Recently, the National Security Agency (NSA) released guidance on eliminating weak encryption protocols.
Encryption protocols ensure secure communication over the Internet, and weak/obsolete protocols can do as much damage as using none at all. The NSA’s recommendations are critical for anyone who wants to recognize and mitigate vulnerabilities.
The NSA now only recommends the use of TLS 1.2 or TLS 1.3 encryption protocols, as legacy protocols and insecure in today’s cyber landscape.
What are encryption protocols?
Hackers attempt to enter and exploit network systems, particularly for organizations or people that work with sensitive data. Cyberattacks are extremely harmful to covered entities (CEs) tasked with safeguarding patients’ protected health information (PHI).
To combat cyberattacks, in the mid-1990s Netscape developed Secure Socket Layer (SSL) protocol to provide extra security for Internet users. Such protocols encrypt data through a variety of methods to keep communication between two parties secure.
As an SSL descendent, Transport Layer Security (TLS), addresses problems with SSL by providing extra layers of protection. Moreover, the TLS protocol encrypts every type of Internet traffic, including web, email, and Usenet.
Over time, cyberattackers have discovered holes (i.e. areas to breach) in past encryption protocols. This is why several updates have been created and released. TLS 1.3 is the newest, most secure version to date.
And this is also why NSA’s guidance is critical:
Obsolete configurations provide adversaries access to sensitive operational traffic using a variety of techniques, such as passive decryption and modification of traffic through man-in-the-middle attacks.
Continued use of vulnerable protocols not only increases cyberattack risk but also provides a false sense of security. If you think you are secure then you won’t fix possible problems.
According to the NSA, while protocols are continuously updated, implementation is not always immediate.
Within the release, the NSA explains:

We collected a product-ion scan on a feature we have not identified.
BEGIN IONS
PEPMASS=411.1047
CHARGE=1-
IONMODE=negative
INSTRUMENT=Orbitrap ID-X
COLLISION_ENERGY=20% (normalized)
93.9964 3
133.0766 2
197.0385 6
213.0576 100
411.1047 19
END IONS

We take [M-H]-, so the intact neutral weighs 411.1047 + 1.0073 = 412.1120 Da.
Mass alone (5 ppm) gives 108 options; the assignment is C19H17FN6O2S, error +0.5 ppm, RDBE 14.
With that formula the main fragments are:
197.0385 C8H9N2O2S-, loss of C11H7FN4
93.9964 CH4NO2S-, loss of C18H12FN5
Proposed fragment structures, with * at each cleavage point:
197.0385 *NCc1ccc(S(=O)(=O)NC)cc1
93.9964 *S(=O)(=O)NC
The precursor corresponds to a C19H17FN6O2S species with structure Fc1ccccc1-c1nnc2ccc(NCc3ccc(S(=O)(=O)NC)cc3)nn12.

Networks and systems that use deprecated forms of [TLS] and [SSL] for traffic sessions are at risk of sensitive data exposure and decryption.
Therefore, the guidance delineates the required critical steps to ensure up-to-date TLS configurations. Users can find accompanying tools on the NSA’s GitHub.
First, users must employ network monitoring systems to detect obsolete encryption protocols. These are SSL 2.0, SSL 3.0, TLS 1.0, and TLS 1.1.
Second, for TLS 1.2 sessions, users should run further checks that identify outdated cipher suites.
Finally, for TLS 1.2 and TLS 1.3 sessions with recommended cipher suites, users should employ monitoring systems to find weak key exchange methods.
All protocols, cipher suites, and key exchange methods must meet the standards communicated in the Committee on National Security Systems Policy 15. If these checks reveal issues and/or unmet standards, users must reconfigure TLS sessions.
The guidance ends by stating users should design network monitoring systems to automatically send alerts about and possibly block weak TLS traffic.
Such alerts provide immediate detection so that users know when communication may not be secure.
By following these steps and standards, companies can protect their Internet communication methods and use only the best protection afforded to them by encryption protocols.
Paubox is prepared
Paubox provides HIPAA compliant email solutions that protect patients’ PHI. One of the main features of Paubox security is our up-to-date TLS protocols.
We only accept TLS 1.2 or higher connections from our customers. Furthermore, we offer TLS 1.3 email encryption for all three of our solutions:
The best part of choosing Paubox is that our tough cybersecurity measures have no impact on user behavior. Our products are perfect for CEs when they need to email PHI safely and securely, with no extra steps, portals, and logins.
Along with our stringent access controls and HITRUST CSF certification, you can always guarantee that your healthcare organization and patients are cybersafe with Paubox.